Soon after he began his university studies, he married Ibi Keil in 1950. Ibi and Robert had been drawn together by their love of classical music and literature. When they met, Robert was entertaining friends by playing a Mozart piano sonata. Ibi recalls that Robert was impressed by her ability to sing melodies from all of Beethoven’s symphonies. On one of their first dates, they attended a performance of The Tragedy of Man by Imre Madách, the famous nineteenth-century Hungarian poet whose long dramatic poem, as we will see later, deeply influenced Zend’s writing and art. And they also shared feelings of empathy for the tragic events of their youth: Robert had lost his parents to the war, and Ibi had lost her parents, younger brother, and other family members to the Holocaust. In 1944, at the age of fifteen, Ibi had been transported along with her parents and brother to Auschwitz. She managed to live through the horrors of Auschwitz and two other camps, but unfortunately her parents and brother did not survive.23
Although apartments were hard to come by, the young couple, assisted by an uncle of Robert’s, managed to procure a small place. They settled into their new life together as Robert continued his studies and Ibi worked at a factory while pursuing her own education to become a librarian.24
In 1953, Zend received a Bachelor of Arts degree as well as the official title of Literary Translator. One of his university professors was Tibor Kardos, who edited the literary magazine where from 1953 to 1956 Zend worked as a translator of Italian literature.25
For four years, from 1948 to 1951 (between the ages of 19 and 22), he worked for the Press and Publicity Department of the Hungarian National Filmmaking Company, the state-controlled cinema during the Stalin regime, where he edited films, designed and produced dozens of movie posters, and wrote film reviews.26 Although many of these films appearing from the state monopoly were vehicles for political messages, for a brief time early into the Communist regime, a variety of more sophisticated films was allowed, as the poster produced by Zend of Hamlet (1948, starring Lawrence Olivier and Jean Simmons) attests (fig. 6). In the same year, he also produced a poster for Talpalatnyi föld (Treasured Earth), the first film realized by the newly nationalized film industry in Hungary (fig. 7).
But working conditions were far from ideal, as many of the films approved by the state were monotonously devoted to praise of Communism and condemnation of its enemies. Moreover, Zend had to deal with narrow-minded and incompetent administrators at the Hungarian National Filmmaking Company. For Zend, the position was neither a creative nor a worker’s paradise. He made his job tolerable by entertaining friends with satirical reviews of the films with the most hackneyed ideological plots, and joking about the “waterhead” administration, so-called because “the department bosses seemed to have heads made of water.”27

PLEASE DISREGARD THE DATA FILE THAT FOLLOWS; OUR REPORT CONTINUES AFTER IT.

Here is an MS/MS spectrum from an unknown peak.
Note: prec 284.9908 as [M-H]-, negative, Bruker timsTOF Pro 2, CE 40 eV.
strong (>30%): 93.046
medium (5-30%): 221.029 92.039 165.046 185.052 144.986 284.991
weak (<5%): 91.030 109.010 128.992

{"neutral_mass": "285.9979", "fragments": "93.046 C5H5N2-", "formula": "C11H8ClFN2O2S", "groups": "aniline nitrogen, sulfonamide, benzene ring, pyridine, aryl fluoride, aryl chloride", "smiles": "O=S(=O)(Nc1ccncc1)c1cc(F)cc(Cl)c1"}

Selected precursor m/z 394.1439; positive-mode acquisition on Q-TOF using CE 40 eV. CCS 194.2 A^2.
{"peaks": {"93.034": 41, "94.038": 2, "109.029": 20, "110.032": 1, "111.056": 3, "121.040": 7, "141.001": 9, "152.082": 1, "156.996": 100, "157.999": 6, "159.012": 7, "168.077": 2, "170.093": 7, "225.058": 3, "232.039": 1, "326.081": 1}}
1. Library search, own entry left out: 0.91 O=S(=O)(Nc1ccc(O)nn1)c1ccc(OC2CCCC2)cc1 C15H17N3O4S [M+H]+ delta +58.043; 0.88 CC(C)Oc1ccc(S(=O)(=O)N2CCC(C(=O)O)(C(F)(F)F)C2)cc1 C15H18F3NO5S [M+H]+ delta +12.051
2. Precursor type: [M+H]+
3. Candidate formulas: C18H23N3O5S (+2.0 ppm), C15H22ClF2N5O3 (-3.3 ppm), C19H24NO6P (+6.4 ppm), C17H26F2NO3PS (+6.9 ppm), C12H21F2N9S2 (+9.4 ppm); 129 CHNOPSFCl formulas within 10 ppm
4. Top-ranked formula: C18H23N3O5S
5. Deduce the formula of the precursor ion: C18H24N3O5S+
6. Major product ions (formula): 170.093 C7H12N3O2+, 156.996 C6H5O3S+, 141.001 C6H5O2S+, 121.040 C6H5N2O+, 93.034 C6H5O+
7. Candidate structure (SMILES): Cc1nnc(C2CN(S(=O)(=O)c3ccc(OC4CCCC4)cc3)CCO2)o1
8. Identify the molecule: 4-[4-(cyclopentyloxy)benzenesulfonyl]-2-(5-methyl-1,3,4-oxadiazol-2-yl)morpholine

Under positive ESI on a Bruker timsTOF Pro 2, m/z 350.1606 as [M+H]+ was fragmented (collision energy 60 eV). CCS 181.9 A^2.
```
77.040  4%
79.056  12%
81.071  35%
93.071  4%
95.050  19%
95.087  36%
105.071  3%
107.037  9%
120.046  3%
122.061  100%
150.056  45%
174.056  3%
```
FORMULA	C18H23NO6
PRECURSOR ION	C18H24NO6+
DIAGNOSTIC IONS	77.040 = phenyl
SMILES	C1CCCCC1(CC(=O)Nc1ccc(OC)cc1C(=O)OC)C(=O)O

Someone as outspoken as Zend was bound to come into conflict with officials, and before long he was blacklisted by the Communist administration, which meant that he was effectively barred from securing full-time employment. The event that triggered the blacklisting might seem innocent enough. The government had set up a wall on which the public was invited to write constructive criticism of government services and other socialist functions. Zend had written a bitingly satirical criticism of food that was served at a political event. The officials were not amused, and Zend was fired and prevented from pursuing any kind of meaningful career.28
To earn sufficient income to help support himself, his wife, and in 1956 their newborn baby, he had to patch together a variety of short-term and part-time jobs. For four years, he worked as a free-lance journalist. In addition, he did writing and editorial work for children’s and youth magazines, edited books for the Young People’s Book Publisher, wrote reports and essays for a teacher’s magazine, wrote for the Hungarian Radio, translated poetry and essays from German, Italian, and Russian sources into Hungarian, and worked with illustrators, artists, and printing shops.29 One of his editing jobs, for example, was a 1955 guide book for the Pioneers, a socialist youth group (fig. 8).
He loved writing for children, and a friend who edited the chilren’s magazine Pajtás (Pal) helped him to get paid for writing articles.30 Zend reports that his pen name, “Peeper,” was “extremely popular,” and he received fan mail from children all over Hungary.31 He also travelled regularly to visit schools around the country.32
Zend was also developing as a poet. He wrote his first poems at the age of nine and thirteen and began writing poetry in earnest when he was fifteen,33. A meeting with his literary idol, Hungarian writer Frigyes Karinthy, made a lasting impression on him.34. During the 1950s, he continued to write poetry, in these earlier years verse of a lyric nature.35
In 1956, Ibi fulfilled two dreams. After the loss of so many of her relatives to the Holocaust, she longed to start a family. After years of despairing that it might not be possible for her to have children due to the damage her body had sustained in Nazi labour camps, she finally became pregnant with a girl. In the same year that Aniko was born, Ibi fulfilled her long-time dream of becoming a librarian after passing her exams.36
For the Zends, the years leading up to the 1956 Hungarian Revolution were not easy. Money was so tight that Robert wasn’t even able to afford a typewriter, which would have cost the couple three months’ wages. Something as basic to a poet as a typewriter was a “lifetime ambition.”37 In February 1956, Aniko was born premature, and Ibi describes her during the first eight months as “very thin, very pale, and undernourished,” as the baby didn’t have the proper food and vitamins to thrive.